* Pirates starter Charlie Morton faced the Astros only one other time before Wednesday’s game, and while his start then wasn’t memorable, the game certainly was. Morton was with the Braves on July 6, 2008, when he allowed six runs over six innings. That was the forgettable part. What was unforgettable — if you were a) playing for the Astros; b) watching the game on TV or listening on the radio; or c) covering the game as a reporter (such as myself) — was that the game was delayed by rain for more than two hours and then promptly lasted 17 innings.
What I’ll really never forget is how hungry I became around the 14th inning, to the point of desperation. I scoured the ballpark for an open concession stand and had made it almost around the entire circumference before mercifully finding one lone stand still operating. I said, “what do you have?” The lady at the stand said, “Nachos, and one hot dog.” So I bought both.
Later, I bragged to Wade that I bought the last hot dog at Turner Field. He said, “I don’t know if I’d want to eat something that had been sitting around that long,” and I said, “No worries. I gave it to McTaggart.”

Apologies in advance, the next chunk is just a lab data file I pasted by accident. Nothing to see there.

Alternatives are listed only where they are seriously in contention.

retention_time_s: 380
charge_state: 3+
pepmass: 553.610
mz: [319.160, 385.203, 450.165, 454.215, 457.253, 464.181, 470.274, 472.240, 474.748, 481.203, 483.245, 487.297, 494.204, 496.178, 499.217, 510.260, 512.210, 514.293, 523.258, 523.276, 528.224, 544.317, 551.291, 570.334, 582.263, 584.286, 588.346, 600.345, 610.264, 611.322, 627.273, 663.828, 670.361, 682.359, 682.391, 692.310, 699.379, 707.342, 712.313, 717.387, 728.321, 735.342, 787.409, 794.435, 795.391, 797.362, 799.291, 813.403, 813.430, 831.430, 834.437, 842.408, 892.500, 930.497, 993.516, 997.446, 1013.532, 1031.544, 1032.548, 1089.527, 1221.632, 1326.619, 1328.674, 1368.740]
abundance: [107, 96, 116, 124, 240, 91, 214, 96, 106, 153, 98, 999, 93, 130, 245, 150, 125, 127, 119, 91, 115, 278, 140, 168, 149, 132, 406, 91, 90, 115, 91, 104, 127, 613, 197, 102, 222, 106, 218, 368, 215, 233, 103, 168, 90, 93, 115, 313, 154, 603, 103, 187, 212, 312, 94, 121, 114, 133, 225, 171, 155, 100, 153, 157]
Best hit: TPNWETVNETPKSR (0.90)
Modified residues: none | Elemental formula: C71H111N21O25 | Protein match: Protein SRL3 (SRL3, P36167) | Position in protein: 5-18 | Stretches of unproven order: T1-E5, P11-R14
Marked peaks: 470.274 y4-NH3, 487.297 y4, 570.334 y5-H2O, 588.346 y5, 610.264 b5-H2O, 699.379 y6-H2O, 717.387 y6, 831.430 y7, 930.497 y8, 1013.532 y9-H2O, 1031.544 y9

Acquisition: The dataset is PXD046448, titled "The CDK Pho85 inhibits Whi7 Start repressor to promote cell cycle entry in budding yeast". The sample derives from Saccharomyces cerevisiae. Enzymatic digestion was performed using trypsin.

* Puma, observing my furious typing after Wednesday’s win: “Twitter! Twitter!” See, I knew he’d come around. For those of you who have asked, no, Puma is not into the Twitter-Facebook thing and never will be…he likes a simpler life, even though he does travel with one of those cool electronic books. So he’s not totally living in the early 2000s.
* LaTroy Hawkins will “start” the suspended game Thursday. He was on the mound when the game was called in D.C.
Throwing out the ceremonial pitch on Wednesday was Roberto Duran, a retired boxer from Panama. Considered in boxing circles as one of the greatest of his generation, Duran is a friend of fellow Panamanian Carlos Lee, who invited Duran to visit with him at Minute Maid Park: